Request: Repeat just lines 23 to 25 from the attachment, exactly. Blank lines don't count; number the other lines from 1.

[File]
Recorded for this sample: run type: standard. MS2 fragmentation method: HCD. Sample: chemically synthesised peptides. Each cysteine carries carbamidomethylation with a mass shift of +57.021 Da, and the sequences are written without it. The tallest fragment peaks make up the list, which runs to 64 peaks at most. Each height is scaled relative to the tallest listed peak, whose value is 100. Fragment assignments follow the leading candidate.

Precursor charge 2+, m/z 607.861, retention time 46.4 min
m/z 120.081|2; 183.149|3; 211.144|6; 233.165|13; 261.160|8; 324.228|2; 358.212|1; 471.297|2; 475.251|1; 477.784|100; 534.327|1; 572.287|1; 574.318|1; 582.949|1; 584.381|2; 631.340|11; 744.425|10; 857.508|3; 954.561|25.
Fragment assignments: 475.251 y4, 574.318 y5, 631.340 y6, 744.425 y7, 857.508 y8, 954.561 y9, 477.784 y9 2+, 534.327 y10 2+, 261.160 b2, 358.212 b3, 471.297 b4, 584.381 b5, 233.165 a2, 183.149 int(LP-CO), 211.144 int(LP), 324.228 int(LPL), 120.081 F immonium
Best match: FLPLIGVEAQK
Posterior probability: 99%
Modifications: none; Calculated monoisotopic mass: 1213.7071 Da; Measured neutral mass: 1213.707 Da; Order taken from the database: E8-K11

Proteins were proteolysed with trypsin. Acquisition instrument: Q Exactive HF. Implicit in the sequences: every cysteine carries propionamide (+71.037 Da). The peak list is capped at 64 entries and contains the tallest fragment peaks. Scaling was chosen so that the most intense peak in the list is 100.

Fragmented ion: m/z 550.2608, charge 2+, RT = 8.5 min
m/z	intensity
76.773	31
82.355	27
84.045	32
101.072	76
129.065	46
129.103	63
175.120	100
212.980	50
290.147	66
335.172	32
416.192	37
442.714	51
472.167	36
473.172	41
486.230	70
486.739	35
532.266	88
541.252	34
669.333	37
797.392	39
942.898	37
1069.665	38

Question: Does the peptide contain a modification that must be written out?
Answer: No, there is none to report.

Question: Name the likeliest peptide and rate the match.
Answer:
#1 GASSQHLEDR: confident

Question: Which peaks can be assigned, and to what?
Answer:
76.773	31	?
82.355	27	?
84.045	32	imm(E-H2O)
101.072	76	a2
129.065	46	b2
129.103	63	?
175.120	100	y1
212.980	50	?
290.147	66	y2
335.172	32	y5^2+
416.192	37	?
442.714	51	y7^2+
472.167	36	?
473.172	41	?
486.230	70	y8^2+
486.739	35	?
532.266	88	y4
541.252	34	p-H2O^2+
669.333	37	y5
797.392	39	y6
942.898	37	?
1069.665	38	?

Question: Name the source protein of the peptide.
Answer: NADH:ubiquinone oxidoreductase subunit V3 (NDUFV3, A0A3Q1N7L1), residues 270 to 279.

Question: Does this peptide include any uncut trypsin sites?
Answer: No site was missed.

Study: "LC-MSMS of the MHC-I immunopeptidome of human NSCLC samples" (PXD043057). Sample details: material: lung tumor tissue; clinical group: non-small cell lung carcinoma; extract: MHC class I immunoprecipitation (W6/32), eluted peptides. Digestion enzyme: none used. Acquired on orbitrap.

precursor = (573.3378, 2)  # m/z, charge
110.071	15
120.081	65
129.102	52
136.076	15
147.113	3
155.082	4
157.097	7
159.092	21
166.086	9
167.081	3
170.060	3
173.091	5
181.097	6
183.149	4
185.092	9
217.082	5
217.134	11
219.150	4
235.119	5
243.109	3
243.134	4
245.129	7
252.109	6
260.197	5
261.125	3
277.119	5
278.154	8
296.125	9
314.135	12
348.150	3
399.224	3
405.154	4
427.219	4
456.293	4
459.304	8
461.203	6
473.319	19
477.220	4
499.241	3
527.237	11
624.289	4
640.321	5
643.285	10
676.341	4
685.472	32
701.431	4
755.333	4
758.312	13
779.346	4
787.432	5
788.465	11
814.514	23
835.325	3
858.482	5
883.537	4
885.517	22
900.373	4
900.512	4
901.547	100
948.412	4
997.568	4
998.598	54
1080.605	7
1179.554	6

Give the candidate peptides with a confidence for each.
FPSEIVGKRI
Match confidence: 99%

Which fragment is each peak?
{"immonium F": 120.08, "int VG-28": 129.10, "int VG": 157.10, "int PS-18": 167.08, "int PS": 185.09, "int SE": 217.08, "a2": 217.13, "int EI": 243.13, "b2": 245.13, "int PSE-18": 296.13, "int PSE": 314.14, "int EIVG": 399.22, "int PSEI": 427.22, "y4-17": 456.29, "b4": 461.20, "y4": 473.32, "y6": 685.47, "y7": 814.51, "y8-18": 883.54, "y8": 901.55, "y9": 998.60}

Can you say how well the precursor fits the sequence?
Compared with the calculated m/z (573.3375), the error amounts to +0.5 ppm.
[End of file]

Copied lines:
472.167	36
473.172	41
486.230	70